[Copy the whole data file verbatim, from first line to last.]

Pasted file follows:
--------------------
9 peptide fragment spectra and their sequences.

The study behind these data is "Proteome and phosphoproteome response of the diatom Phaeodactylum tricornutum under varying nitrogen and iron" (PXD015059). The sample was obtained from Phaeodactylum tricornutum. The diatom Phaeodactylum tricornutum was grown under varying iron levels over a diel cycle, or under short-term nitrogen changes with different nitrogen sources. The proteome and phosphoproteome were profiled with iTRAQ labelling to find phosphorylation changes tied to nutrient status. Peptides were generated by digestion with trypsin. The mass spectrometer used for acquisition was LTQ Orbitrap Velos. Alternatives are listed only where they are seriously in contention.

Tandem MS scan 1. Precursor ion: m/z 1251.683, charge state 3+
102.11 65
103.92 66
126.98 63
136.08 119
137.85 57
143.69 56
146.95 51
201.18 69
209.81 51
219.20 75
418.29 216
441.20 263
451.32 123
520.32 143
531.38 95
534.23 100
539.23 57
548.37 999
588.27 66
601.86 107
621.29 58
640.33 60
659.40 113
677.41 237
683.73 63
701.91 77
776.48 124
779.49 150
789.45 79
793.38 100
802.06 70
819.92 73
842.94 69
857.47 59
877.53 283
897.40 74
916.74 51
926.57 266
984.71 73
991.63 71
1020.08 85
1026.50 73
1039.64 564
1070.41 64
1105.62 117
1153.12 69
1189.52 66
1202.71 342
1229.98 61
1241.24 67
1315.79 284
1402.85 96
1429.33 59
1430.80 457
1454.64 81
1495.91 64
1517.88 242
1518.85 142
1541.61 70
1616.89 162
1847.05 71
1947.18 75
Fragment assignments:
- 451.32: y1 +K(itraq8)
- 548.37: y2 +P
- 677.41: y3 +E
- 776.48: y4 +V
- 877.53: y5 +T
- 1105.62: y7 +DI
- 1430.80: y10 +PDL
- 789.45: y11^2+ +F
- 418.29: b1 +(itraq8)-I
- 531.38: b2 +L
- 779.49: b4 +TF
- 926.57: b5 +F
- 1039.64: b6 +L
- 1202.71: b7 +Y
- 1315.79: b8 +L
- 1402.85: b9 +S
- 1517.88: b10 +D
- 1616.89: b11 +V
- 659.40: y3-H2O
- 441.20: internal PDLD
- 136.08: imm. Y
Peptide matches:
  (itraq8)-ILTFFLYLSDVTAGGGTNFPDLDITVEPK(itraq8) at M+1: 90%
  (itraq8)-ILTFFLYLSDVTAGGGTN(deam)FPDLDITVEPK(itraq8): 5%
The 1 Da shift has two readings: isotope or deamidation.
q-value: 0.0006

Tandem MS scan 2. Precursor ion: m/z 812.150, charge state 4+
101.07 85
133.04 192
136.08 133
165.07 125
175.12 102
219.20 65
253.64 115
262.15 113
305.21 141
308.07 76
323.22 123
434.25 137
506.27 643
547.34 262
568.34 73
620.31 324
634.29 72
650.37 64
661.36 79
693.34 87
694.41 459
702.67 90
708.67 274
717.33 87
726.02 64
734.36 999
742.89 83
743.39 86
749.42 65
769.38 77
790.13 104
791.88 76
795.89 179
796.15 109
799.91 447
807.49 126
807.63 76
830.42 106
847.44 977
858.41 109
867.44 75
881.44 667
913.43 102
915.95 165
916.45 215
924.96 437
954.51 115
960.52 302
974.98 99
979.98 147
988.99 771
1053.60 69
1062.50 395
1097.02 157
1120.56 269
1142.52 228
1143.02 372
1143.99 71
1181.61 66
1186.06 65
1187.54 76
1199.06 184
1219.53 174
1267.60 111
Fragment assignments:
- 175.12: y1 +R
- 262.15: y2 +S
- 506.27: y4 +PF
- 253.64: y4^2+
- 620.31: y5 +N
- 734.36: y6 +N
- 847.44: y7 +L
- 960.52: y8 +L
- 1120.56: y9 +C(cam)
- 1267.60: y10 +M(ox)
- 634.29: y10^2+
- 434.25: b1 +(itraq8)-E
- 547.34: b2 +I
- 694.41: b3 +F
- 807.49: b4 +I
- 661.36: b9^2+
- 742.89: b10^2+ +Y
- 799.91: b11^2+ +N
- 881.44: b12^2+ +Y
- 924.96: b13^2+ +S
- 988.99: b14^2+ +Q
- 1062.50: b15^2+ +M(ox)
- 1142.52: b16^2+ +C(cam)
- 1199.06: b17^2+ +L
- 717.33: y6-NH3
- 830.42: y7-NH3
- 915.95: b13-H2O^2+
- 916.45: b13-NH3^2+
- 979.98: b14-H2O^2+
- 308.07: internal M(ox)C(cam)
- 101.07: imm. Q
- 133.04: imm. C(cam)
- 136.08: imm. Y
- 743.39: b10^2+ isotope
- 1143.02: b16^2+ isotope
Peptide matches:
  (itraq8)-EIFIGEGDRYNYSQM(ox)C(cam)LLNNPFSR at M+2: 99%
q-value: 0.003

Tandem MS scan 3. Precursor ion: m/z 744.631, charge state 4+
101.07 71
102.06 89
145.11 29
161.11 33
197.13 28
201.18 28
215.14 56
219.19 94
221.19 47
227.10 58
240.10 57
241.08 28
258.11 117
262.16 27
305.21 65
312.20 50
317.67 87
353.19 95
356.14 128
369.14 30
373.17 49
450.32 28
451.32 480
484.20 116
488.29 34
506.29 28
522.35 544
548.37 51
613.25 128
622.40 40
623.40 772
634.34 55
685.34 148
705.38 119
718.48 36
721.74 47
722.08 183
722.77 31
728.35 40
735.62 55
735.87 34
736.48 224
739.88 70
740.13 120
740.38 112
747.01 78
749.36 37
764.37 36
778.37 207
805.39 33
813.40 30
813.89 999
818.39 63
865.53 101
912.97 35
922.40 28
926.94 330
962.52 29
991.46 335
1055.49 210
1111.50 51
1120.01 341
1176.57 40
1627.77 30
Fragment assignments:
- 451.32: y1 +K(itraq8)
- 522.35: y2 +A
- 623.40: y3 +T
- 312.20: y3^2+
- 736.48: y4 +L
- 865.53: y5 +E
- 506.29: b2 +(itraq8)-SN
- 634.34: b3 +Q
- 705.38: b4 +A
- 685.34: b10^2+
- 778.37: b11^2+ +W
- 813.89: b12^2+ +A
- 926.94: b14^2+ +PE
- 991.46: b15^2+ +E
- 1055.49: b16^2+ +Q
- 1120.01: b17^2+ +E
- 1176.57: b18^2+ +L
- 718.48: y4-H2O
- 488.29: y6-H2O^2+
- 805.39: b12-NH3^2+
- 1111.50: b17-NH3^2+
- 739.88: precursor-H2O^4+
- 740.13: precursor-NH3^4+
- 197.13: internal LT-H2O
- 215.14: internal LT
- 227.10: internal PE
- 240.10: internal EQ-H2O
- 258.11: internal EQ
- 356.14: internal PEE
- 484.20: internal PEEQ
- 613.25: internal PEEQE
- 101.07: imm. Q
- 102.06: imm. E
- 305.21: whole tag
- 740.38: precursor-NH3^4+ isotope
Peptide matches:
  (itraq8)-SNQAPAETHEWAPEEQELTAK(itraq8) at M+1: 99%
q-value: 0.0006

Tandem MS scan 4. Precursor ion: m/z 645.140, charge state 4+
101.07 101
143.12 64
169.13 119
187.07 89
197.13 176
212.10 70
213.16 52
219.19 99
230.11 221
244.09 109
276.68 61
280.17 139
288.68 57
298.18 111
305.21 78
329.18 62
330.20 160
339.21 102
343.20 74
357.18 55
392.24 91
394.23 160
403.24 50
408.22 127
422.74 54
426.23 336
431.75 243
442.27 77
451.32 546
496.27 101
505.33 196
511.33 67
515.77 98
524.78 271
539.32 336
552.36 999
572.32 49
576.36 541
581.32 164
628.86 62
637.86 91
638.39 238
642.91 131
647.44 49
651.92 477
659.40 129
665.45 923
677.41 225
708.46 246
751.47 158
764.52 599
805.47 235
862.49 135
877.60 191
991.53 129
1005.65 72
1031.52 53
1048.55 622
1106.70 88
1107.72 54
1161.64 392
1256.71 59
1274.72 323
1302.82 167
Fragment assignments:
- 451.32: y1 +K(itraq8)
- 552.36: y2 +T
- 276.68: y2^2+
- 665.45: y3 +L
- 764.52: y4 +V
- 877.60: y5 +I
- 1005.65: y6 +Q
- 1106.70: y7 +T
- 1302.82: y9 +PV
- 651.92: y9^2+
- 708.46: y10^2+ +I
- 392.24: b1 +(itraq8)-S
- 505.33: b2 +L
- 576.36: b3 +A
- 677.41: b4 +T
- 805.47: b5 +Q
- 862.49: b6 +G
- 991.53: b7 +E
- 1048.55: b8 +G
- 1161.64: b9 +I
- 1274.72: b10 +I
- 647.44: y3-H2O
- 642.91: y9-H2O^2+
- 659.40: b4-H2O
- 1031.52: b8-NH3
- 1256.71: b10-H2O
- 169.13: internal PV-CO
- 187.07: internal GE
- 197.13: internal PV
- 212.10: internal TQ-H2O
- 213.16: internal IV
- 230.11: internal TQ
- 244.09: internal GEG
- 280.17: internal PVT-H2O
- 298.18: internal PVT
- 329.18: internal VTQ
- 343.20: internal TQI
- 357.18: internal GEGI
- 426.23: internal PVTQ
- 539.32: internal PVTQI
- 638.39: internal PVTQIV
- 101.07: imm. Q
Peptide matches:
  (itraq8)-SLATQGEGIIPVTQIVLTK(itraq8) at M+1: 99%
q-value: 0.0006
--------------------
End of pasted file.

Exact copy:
9 peptide fragment spectra and their sequences.

The study behind these data is "Proteome and phosphoproteome response of the diatom Phaeodactylum tricornutum under varying nitrogen and iron" (PXD015059). The sample was obtained from Phaeodactylum tricornutum. The diatom Phaeodactylum tricornutum was grown under varying iron levels over a diel cycle, or under short-term nitrogen changes with different nitrogen sources. The proteome and phosphoproteome were profiled with iTRAQ labelling to find phosphorylation changes tied to nutrient status. Peptides were generated by digestion with trypsin. The mass spectrometer used for acquisition was LTQ Orbitrap Velos. Alternatives are listed only where they are seriously in contention.

Tandem MS scan 1. Precursor ion: m/z 1251.683, charge state 3+
102.11 65
103.92 66
126.98 63
136.08 119
137.85 57
143.69 56
146.95 51
201.18 69
209.81 51
219.20 75
418.29 216
441.20 263
451.32 123
520.32 143
531.38 95
534.23 100
539.23 57
548.37 999
588.27 66
601.86 107
621.29 58
640.33 60
659.40 113
677.41 237
683.73 63
701.91 77
776.48 124
779.49 150
789.45 79
793.38 100
802.06 70
819.92 73
842.94 69
857.47 59
877.53 283
897.40 74
916.74 51
926.57 266
984.71 73
991.63 71
1020.08 85
1026.50 73
1039.64 564
1070.41 64
1105.62 117
1153.12 69
1189.52 66
1202.71 342
1229.98 61
1241.24 67
1315.79 284
1402.85 96
1429.33 59
1430.80 457
1454.64 81
1495.91 64
1517.88 242
1518.85 142
1541.61 70
1616.89 162
1847.05 71
1947.18 75
Fragment assignments:
- 451.32: y1 +K(itraq8)
- 548.37: y2 +P
- 677.41: y3 +E
- 776.48: y4 +V
- 877.53: y5 +T
- 1105.62: y7 +DI
- 1430.80: y10 +PDL
- 789.45: y11^2+ +F
- 418.29: b1 +(itraq8)-I
- 531.38: b2 +L
- 779.49: b4 +TF
- 926.57: b5 +F
- 1039.64: b6 +L
- 1202.71: b7 +Y
- 1315.79: b8 +L
- 1402.85: b9 +S
- 1517.88: b10 +D
- 1616.89: b11 +V
- 659.40: y3-H2O
- 441.20: internal PDLD
- 136.08: imm. Y
Peptide matches:
  (itraq8)-ILTFFLYLSDVTAGGGTNFPDLDITVEPK(itraq8) at M+1: 90%
  (itraq8)-ILTFFLYLSDVTAGGGTN(deam)FPDLDITVEPK(itraq8): 5%
The 1 Da shift has two readings: isotope or deamidation.
q-value: 0.0006

Tandem MS scan 2. Precursor ion: m/z 812.150, charge state 4+
101.07 85
133.04 192
136.08 133
165.07 125
175.12 102
219.20 65
253.64 115
262.15 113
305.21 141
308.07 76
323.22 123
434.25 137
506.27 643
547.34 262
568.34 73
620.31 324
634.29 72
650.37 64
661.36 79
693.34 87
694.41 459
702.67 90
708.67 274
717.33 87
726.02 64
734.36 999
742.89 83
743.39 86
749.42 65
769.38 77
790.13 104
791.88 76
795.89 179
796.15 109
799.91 447
807.49 126
807.63 76
830.42 106
847.44 977
858.41 109
867.44 75
881.44 667
913.43 102
915.95 165
916.45 215
924.96 437
954.51 115
960.52 302
974.98 99
979.98 147
988.99 771
1053.60 69
1062.50 395
1097.02 157
1120.56 269
1142.52 228
1143.02 372
1143.99 71
1181.61 66
1186.06 65
1187.54 76
1199.06 184
1219.53 174
1267.60 111
Fragment assignments:
- 175.12: y1 +R
- 262.15: y2 +S
- 506.27: y4 +PF
- 253.64: y4^2+
- 620.31: y5 +N
- 734.36: y6 +N
- 847.44: y7 +L
- 960.52: y8 +L
- 1120.56: y9 +C(cam)
- 1267.60: y10 +M(ox)
- 634.29: y10^2+
- 434.25: b1 +(itraq8)-E
- 547.34: b2 +I
- 694.41: b3 +F
- 807.49: b4 +I
- 661.36: b9^2+
- 742.89: b10^2+ +Y
- 799.91: b11^2+ +N
- 881.44: b12^2+ +Y
- 924.96: b13^2+ +S
- 988.99: b14^2+ +Q
- 1062.50: b15^2+ +M(ox)
- 1142.52: b16^2+ +C(cam)
- 1199.06: b17^2+ +L
- 717.33: y6-NH3
- 830.42: y7-NH3
- 915.95: b13-H2O^2+
- 916.45: b13-NH3^2+
- 979.98: b14-H2O^2+
- 308.07: internal M(ox)C(cam)
- 101.07: imm. Q
- 133.04: imm. C(cam)
- 136.08: imm. Y
- 743.39: b10^2+ isotope
- 1143.02: b16^2+ isotope
Peptide matches:
  (itraq8)-EIFIGEGDRYNYSQM(ox)C(cam)LLNNPFSR at M+2: 99%
q-value: 0.003

Tandem MS scan 3. Precursor ion: m/z 744.631, charge state 4+
101.07 71
102.06 89
145.11 29
161.11 33
197.13 28
201.18 28
215.14 56
219.19 94
221.19 47
227.10 58
240.10 57
241.08 28
258.11 117
262.16 27
305.21 65
312.20 50
317.67 87
353.19 95
356.14 128
369.14 30
373.17 49
450.32 28
451.32 480
484.20 116
488.29 34
506.29 28
522.35 544
548.37 51
613.25 128
622.40 40
623.40 772
634.34 55
685.34 148
705.38 119
718.48 36
721.74 47
722.08 183
722.77 31
728.35 40
735.62 55
735.87 34
736.48 224
739.88 70
740.13 120
740.38 112
747.01 78
749.36 37
764.37 36
778.37 207
805.39 33
813.40 30
813.89 999
818.39 63
865.53 101
912.97 35
922.40 28
926.94 330
962.52 29
991.46 335
1055.49 210
1111.50 51
1120.01 341
1176.57 40
1627.77 30
Fragment assignments:
- 451.32: y1 +K(itraq8)
- 522.35: y2 +A
- 623.40: y3 +T
- 312.20: y3^2+
- 736.48: y4 +L
- 865.53: y5 +E
- 506.29: b2 +(itraq8)-SN
- 634.34: b3 +Q
- 705.38: b4 +A
- 685.34: b10^2+
- 778.37: b11^2+ +W
- 813.89: b12^2+ +A
- 926.94: b14^2+ +PE
- 991.46: b15^2+ +E
- 1055.49: b16^2+ +Q
- 1120.01: b17^2+ +E
- 1176.57: b18^2+ +L
- 718.48: y4-H2O
- 488.29: y6-H2O^2+
- 805.39: b12-NH3^2+
- 1111.50: b17-NH3^2+
- 739.88: precursor-H2O^4+
- 740.13: precursor-NH3^4+
- 197.13: internal LT-H2O
- 215.14: internal LT
- 227.10: internal PE
- 240.10: internal EQ-H2O
- 258.11: internal EQ
- 356.14: internal PEE
- 484.20: internal PEEQ
- 613.25: internal PEEQE
- 101.07: imm. Q
- 102.06: imm. E
- 305.21: whole tag
- 740.38: precursor-NH3^4+ isotope
Peptide matches:
  (itraq8)-SNQAPAETHEWAPEEQELTAK(itraq8) at M+1: 99%
q-value: 0.0006

Tandem MS scan 4. Precursor ion: m/z 645.140, charge state 4+
101.07 101
143.12 64
169.13 119
187.07 89
197.13 176
212.10 70
213.16 52
219.19 99
230.11 221
244.09 109
276.68 61
280.17 139
288.68 57
298.18 111
305.21 78
329.18 62
330.20 160
339.21 102
343.20 74
357.18 55
392.24 91
394.23 160
403.24 50
408.22 127
422.74 54
426.23 336
431.75 243
442.27 77
451.32 546
496.27 101
505.33 196
511.33 67
515.77 98
524.78 271
539.32 336
552.36 999
572.32 49
576.36 541
581.32 164
628.86 62
637.86 91
638.39 238
642.91 131
647.44 49
651.92 477
659.40 129
665.45 923
677.41 225
708.46 246
751.47 158
764.52 599
805.47 235
862.49 135
877.60 191
991.53 129
1005.65 72
1031.52 53
1048.55 622
1106.70 88
1107.72 54
1161.64 392
1256.71 59
1274.72 323
1302.82 167
Fragment assignments:
- 451.32: y1 +K(itraq8)
- 552.36: y2 +T
- 276.68: y2^2+
- 665.45: y3 +L
- 764.52: y4 +V
- 877.60: y5 +I
- 1005.65: y6 +Q
- 1106.70: y7 +T
- 1302.82: y9 +PV
- 651.92: y9^2+
- 708.46: y10^2+ +I
- 392.24: b1 +(itraq8)-S
- 505.33: b2 +L
- 576.36: b3 +A
- 677.41: b4 +T
- 805.47: b5 +Q
- 862.49: b6 +G
- 991.53: b7 +E
- 1048.55: b8 +G
- 1161.64: b9 +I
- 1274.72: b10 +I
- 647.44: y3-H2O
- 642.91: y9-H2O^2+
- 659.40: b4-H2O
- 1031.52: b8-NH3
- 1256.71: b10-H2O
- 169.13: internal PV-CO
- 187.07: internal GE
- 197.13: internal PV
- 212.10: internal TQ-H2O
- 213.16: internal IV
- 230.11: internal TQ
- 244.09: internal GEG
- 280.17: internal PVT-H2O
- 298.18: internal PVT
- 329.18: internal VTQ
- 343.20: internal TQI
- 357.18: internal GEGI
- 426.23: internal PVTQ
- 539.32: internal PVTQI
- 638.39: internal PVTQIV
- 101.07: imm. Q
Peptide matches:
  (itraq8)-SLATQGEGIIPVTQIVLTK(itraq8) at M+1: 99%
q-value: 0.0006